The Education Law Center, responding to the Special Master ruling last month that the Christie Administration improperly funded schools, asked the N.J. Supreme Court today to adopt those findings, require the state to provide school aid at the levels required by the SFRA formula in the 2011-12 school year and for the two years thereafter, and conduct the required three-year review of the SFRA in 2014.
The Special Master found that, as a result of the state’s $1.601 billion underfunding of the SFRA formula, school districts made significant reductions in core teachers, academic supports, and other programs, staff and services essential for providing the NJ Core Curriculum Content Standards (CCCS), ELC stated in a release. These cuts fell heavily on high-need districts and at-risk students.
The plaintiffs argue that the court should adopt the findings that districts with low, medium and high concentrations of at-risk students cannot provide a thorough education as a result.
In addition, the plaintiffs argue that fiscal problems of the state cannot excuse it from meeting the mandate for full funding of the SFRA formula.
ELC argues further that there is no basis for the state’s claim that federal funds should be permitted to “make up” for the state’s own $1.601 billion cut in school aid from the level required by the SFRA formula.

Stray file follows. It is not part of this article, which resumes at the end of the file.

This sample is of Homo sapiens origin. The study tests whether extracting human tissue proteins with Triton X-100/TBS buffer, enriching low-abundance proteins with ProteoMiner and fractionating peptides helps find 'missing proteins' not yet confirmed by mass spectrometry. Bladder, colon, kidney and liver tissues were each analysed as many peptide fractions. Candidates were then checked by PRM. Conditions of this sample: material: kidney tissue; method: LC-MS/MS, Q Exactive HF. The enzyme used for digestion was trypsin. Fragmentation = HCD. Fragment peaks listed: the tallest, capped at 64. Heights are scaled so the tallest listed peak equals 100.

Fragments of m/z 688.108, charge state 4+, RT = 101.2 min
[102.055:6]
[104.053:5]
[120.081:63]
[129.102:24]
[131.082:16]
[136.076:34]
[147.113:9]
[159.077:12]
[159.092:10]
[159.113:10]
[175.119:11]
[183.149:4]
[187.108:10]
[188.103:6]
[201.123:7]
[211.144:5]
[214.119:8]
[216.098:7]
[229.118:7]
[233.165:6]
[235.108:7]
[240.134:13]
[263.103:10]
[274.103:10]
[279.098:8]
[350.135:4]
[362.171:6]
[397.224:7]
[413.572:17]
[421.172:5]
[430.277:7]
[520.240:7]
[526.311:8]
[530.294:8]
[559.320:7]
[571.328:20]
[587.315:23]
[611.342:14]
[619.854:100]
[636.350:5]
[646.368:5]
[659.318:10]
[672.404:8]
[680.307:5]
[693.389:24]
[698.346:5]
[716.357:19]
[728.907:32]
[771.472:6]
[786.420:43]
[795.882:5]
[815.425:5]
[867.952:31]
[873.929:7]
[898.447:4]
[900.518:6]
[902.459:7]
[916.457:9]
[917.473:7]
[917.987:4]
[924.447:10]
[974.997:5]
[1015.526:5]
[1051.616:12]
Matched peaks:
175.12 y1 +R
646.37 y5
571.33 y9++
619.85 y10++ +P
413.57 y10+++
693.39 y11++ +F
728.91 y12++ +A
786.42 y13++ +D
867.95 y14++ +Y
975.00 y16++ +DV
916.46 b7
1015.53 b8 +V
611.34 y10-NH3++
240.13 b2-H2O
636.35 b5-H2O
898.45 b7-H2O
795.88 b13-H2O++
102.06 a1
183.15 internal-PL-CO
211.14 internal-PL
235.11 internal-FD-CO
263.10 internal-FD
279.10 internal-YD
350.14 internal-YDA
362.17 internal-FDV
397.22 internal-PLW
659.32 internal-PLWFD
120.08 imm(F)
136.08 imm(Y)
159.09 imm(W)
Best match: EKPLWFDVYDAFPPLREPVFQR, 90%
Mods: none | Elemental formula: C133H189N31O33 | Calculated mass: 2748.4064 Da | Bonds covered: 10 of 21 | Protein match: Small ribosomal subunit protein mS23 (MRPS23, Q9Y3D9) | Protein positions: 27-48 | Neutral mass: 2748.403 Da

The plaintiffs contend that the court should enter a remedial order to ensure full funding of the SFRA.
“Nonetheless, Plaintiffs accept that the remedy should take into account practical realities,” their filing states. “That is, since the 2010-11 school year is nearly complete, meaningful relief cannot be ordered for the constitutional violation in the current school year.”
They seek an immediate order from the court directing the state to implement the SFRA formula “by providing full funding for 2011-12 and two years thereafter and by conducting in 2014 the statutorily-required three year review of the SFRA’s effectiveness.”
The court had given the parties in the cases until today to file their responses to the Special Master’s findings. The parties will also have time to respond to each other’s latest filings.